Greg Donell Benson, who was jailed on felony charges including assaulting a public servant, was in a Galveston, Texas, courtroom meeting with his lawyer on Dec. 30, 2009. During the meeting in which only Benson, his attorney and bailiffs were present, the inmate allegedly slipped out of his handcuffs and attacked his attorney.
On Wednesday, Dec. 9, 2009, Brian Lee Carter was in court to face charges of burglary of an auto, escape from a penal institution, aggravated burglary, vandalism and criminal trespass in Hamilton County, Tenn. When being brought back into the hallway by bailiffs, Carter dropped a homemade knife, raising concerns since he had previously been allowed to be alone in a small room with a public defender while unknowingly armed with a dangerous weapon.
These aren’t scenes from an action movie, pages from a horror story or even episodes of a courtroom drama. These situations really happened.
Fingers can be pointed in these circumstances. People may say the court security wasn’t tight enough, or that proper protocols weren’t followed. But there is one underlying question; why are we bringing dangerous criminals out of jails and putting them in situations where they can more easily hurt others or escape?
The adoption of video teleconferencing (VTC) solutions in the judicial system is an alternative to transporting inmates that can make courts safer. VTC solutions enable prisoners to appear in court and interact with judges and other court attendees as if they were in the same room, without them ever being transported outside of prison. This honors the due process rights of all defendants by providing clear visual and audio representation of all parties involved while eliminating the risk to citizens and public service personnel.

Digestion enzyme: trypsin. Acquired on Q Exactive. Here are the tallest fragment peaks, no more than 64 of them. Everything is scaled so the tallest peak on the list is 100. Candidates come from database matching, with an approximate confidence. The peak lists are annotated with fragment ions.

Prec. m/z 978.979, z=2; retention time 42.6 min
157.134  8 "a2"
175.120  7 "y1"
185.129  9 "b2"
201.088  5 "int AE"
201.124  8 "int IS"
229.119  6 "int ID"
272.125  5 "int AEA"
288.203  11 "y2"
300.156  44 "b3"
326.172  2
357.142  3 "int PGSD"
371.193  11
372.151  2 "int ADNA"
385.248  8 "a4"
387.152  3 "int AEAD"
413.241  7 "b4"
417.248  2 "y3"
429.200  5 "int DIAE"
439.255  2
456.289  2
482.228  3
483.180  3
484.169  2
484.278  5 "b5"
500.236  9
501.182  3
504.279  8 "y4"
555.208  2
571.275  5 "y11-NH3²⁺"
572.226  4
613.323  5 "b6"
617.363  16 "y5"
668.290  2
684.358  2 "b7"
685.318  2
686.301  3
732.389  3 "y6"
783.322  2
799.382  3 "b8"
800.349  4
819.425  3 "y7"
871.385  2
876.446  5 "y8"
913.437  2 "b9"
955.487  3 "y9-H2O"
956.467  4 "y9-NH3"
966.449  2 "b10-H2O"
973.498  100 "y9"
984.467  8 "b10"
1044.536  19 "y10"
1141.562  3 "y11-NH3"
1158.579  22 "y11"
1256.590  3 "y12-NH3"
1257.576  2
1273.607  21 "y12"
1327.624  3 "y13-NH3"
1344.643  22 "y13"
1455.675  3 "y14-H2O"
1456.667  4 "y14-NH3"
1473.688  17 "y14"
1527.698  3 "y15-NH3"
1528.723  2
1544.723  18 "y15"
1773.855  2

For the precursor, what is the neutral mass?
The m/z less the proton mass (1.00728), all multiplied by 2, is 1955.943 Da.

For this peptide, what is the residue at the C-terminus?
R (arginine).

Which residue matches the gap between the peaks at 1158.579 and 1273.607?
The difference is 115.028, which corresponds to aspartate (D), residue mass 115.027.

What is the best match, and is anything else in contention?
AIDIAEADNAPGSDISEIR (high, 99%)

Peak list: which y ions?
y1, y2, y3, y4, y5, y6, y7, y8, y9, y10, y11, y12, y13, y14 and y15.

In addition to public safety, VTC solutions in courtroom settings can also go a long way in helping reduce expenses and save taxpayer dollars. Conducting court proceedings via video allows less money to be wasted on guards and transportation, and permits prosecutors to stay in one, centralized location instead of being spread across multiple courts. Also, with the Supreme Court recently ruling that all forensic and scientific experts be present during trials for cross examination, allowing testimony via video can save additional transportation and security dollars.
A great example of the benefits of VTC in the judicial system is the pilot program currently being run at the Holman Correctional Facility by the Alabama Department of Corrections. Despite only being implemented in some prisons and courtrooms through the pilot program, VTC solutions have been used by judges to hear multiple cases and have received praise on many levels. It is estimated that when fully implemented, the VTC solutions could save the state millions of dollars over time, and also help keep public servants and citizens safe.
VTC solutions in the courtroom and in prisons are revolutionizing the judicial system and making it safer, more efficient and more effective. Now that’s a new way of serving and protecting.